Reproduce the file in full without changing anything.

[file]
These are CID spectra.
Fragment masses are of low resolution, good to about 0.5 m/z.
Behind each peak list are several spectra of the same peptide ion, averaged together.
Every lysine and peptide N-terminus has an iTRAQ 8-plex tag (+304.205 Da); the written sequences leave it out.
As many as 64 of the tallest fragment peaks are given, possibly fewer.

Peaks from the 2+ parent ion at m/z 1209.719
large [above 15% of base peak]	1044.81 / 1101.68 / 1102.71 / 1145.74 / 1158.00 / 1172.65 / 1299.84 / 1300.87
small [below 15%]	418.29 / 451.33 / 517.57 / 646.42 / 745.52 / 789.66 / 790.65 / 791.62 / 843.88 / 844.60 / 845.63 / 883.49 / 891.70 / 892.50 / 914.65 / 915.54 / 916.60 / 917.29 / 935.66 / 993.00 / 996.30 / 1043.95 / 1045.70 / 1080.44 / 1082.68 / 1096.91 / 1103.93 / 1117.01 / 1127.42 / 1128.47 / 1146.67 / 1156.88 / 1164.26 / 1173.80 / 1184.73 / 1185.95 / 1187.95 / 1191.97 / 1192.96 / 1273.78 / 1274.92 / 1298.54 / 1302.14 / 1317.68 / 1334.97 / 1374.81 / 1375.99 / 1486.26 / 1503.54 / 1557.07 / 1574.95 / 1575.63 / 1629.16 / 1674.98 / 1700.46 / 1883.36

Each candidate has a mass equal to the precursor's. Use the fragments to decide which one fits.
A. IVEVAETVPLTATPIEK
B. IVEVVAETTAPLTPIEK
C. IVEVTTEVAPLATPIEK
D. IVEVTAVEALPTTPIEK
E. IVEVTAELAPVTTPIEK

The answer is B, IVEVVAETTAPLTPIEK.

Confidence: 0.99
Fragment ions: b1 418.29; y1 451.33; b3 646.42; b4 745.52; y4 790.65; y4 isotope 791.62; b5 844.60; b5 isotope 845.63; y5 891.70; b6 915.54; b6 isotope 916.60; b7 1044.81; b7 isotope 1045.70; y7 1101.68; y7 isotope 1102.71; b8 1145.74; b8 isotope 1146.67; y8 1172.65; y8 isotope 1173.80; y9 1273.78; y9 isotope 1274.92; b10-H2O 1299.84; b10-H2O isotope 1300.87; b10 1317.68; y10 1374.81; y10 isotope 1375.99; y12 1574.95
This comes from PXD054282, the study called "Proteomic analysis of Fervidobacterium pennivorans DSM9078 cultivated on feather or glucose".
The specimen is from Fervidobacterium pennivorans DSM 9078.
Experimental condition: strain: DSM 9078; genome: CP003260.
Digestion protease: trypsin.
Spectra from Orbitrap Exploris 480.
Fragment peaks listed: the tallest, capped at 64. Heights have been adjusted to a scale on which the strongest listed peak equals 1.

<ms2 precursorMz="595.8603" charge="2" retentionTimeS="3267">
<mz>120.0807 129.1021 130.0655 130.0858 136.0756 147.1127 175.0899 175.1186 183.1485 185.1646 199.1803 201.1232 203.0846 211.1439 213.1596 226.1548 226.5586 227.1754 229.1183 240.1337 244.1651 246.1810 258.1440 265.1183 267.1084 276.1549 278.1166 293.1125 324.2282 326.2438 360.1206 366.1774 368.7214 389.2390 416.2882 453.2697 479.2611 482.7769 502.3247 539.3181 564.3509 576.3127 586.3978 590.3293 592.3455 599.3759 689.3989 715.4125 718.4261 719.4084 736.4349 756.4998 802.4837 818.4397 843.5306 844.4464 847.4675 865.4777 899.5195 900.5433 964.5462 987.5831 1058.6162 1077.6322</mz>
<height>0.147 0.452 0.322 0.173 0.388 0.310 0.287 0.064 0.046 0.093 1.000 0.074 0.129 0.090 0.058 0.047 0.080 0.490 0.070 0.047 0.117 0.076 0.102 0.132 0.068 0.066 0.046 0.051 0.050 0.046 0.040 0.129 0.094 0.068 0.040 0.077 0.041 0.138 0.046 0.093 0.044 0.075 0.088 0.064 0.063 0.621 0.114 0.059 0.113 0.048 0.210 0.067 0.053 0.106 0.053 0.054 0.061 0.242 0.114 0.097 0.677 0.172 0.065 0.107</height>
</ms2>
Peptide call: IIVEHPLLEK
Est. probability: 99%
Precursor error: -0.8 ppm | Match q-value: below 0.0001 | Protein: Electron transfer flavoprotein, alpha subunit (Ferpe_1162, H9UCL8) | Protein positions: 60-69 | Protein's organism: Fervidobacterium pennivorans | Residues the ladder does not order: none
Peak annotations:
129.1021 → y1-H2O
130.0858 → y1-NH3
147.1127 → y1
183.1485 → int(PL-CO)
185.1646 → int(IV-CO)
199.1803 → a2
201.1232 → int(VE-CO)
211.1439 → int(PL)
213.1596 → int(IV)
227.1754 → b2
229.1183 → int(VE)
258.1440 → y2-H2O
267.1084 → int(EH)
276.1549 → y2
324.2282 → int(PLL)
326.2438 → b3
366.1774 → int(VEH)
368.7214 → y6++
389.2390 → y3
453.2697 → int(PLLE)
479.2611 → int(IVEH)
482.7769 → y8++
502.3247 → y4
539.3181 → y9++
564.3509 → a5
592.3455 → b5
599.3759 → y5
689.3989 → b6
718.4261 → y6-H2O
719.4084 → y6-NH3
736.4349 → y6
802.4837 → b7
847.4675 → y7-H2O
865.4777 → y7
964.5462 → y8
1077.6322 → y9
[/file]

These are CID spectra.
Fragment masses are of low resolution, good to about 0.5 m/z.
Behind each peak list are several spectra of the same peptide ion, averaged together.
Every lysine and peptide N-terminus has an iTRAQ 8-plex tag (+304.205 Da); the written sequences leave it out.
As many as 64 of the tallest fragment peaks are given, possibly fewer.

Peaks from the 2+ parent ion at m/z 1209.719
large [above 15% of base peak]	1044.81 / 1101.68 / 1102.71 / 1145.74 / 1158.00 / 1172.65 / 1299.84 / 1300.87
small [below 15%]	418.29 / 451.33 / 517.57 / 646.42 / 745.52 / 789.66 / 790.65 / 791.62 / 843.88 / 844.60 / 845.63 / 883.49 / 891.70 / 892.50 / 914.65 / 915.54 / 916.60 / 917.29 / 935.66 / 993.00 / 996.30 / 1043.95 / 1045.70 / 1080.44 / 1082.68 / 1096.91 / 1103.93 / 1117.01 / 1127.42 / 1128.47 / 1146.67 / 1156.88 / 1164.26 / 1173.80 / 1184.73 / 1185.95 / 1187.95 / 1191.97 / 1192.96 / 1273.78 / 1274.92 / 1298.54 / 1302.14 / 1317.68 / 1334.97 / 1374.81 / 1375.99 / 1486.26 / 1503.54 / 1557.07 / 1574.95 / 1575.63 / 1629.16 / 1674.98 / 1700.46 / 1883.36

Each candidate has a mass equal to the precursor's. Use the fragments to decide which one fits.
A. IVEVAETVPLTATPIEK
B. IVEVVAETTAPLTPIEK
C. IVEVTTEVAPLATPIEK
D. IVEVTAVEALPTTPIEK
E. IVEVTAELAPVTTPIEK

The answer is B, IVEVVAETTAPLTPIEK.

Confidence: 0.99
Fragment ions: b1 418.29; y1 451.33; b3 646.42; b4 745.52; y4 790.65; y4 isotope 791.62; b5 844.60; b5 isotope 845.63; y5 891.70; b6 915.54; b6 isotope 916.60; b7 1044.81; b7 isotope 1045.70; y7 1101.68; y7 isotope 1102.71; b8 1145.74; b8 isotope 1146.67; y8 1172.65; y8 isotope 1173.80; y9 1273.78; y9 isotope 1274.92; b10-H2O 1299.84; b10-H2O isotope 1300.87; b10 1317.68; y10 1374.81; y10 isotope 1375.99; y12 1574.95
This comes from PXD054282, the study called "Proteomic analysis of Fervidobacterium pennivorans DSM9078 cultivated on feather or glucose".
The specimen is from Fervidobacterium pennivorans DSM 9078.
Experimental condition: strain: DSM 9078; genome: CP003260.
Digestion protease: trypsin.
Spectra from Orbitrap Exploris 480.
Fragment peaks listed: the tallest, capped at 64. Heights have been adjusted to a scale on which the strongest listed peak equals 1.

<ms2 precursorMz="595.8603" charge="2" retentionTimeS="3267">
<mz>120.0807 129.1021 130.0655 130.0858 136.0756 147.1127 175.0899 175.1186 183.1485 185.1646 199.1803 201.1232 203.0846 211.1439 213.1596 226.1548 226.5586 227.1754 229.1183 240.1337 244.1651 246.1810 258.1440 265.1183 267.1084 276.1549 278.1166 293.1125 324.2282 326.2438 360.1206 366.1774 368.7214 389.2390 416.2882 453.2697 479.2611 482.7769 502.3247 539.3181 564.3509 576.3127 586.3978 590.3293 592.3455 599.3759 689.3989 715.4125 718.4261 719.4084 736.4349 756.4998 802.4837 818.4397 843.5306 844.4464 847.4675 865.4777 899.5195 900.5433 964.5462 987.5831 1058.6162 1077.6322</mz>
<height>0.147 0.452 0.322 0.173 0.388 0.310 0.287 0.064 0.046 0.093 1.000 0.074 0.129 0.090 0.058 0.047 0.080 0.490 0.070 0.047 0.117 0.076 0.102 0.132 0.068 0.066 0.046 0.051 0.050 0.046 0.040 0.129 0.094 0.068 0.040 0.077 0.041 0.138 0.046 0.093 0.044 0.075 0.088 0.064 0.063 0.621 0.114 0.059 0.113 0.048 0.210 0.067 0.053 0.106 0.053 0.054 0.061 0.242 0.114 0.097 0.677 0.172 0.065 0.107</height>
</ms2>
Peptide call: IIVEHPLLEK
Est. probability: 99%
Precursor error: -0.8 ppm | Match q-value: below 0.0001 | Protein: Electron transfer flavoprotein, alpha subunit (Ferpe_1162, H9UCL8) | Protein positions: 60-69 | Protein's organism: Fervidobacterium pennivorans | Residues the ladder does not order: none
Peak annotations:
129.1021 → y1-H2O
130.0858 → y1-NH3
147.1127 → y1
183.1485 → int(PL-CO)
185.1646 → int(IV-CO)
199.1803 → a2
201.1232 → int(VE-CO)
211.1439 → int(PL)
213.1596 → int(IV)
227.1754 → b2
229.1183 → int(VE)
258.1440 → y2-H2O
267.1084 → int(EH)
276.1549 → y2
324.2282 → int(PLL)
326.2438 → b3
366.1774 → int(VEH)
368.7214 → y6++
389.2390 → y3
453.2697 → int(PLLE)
479.2611 → int(IVEH)
482.7769 → y8++
502.3247 → y4
539.3181 → y9++
564.3509 → a5
592.3455 → b5
599.3759 → y5
689.3989 → b6
718.4261 → y6-H2O
719.4084 → y6-NH3
736.4349 → y6
802.4837 → b7
847.4675 → y7-H2O
865.4777 → y7
964.5462 → y8
1077.6322 → y9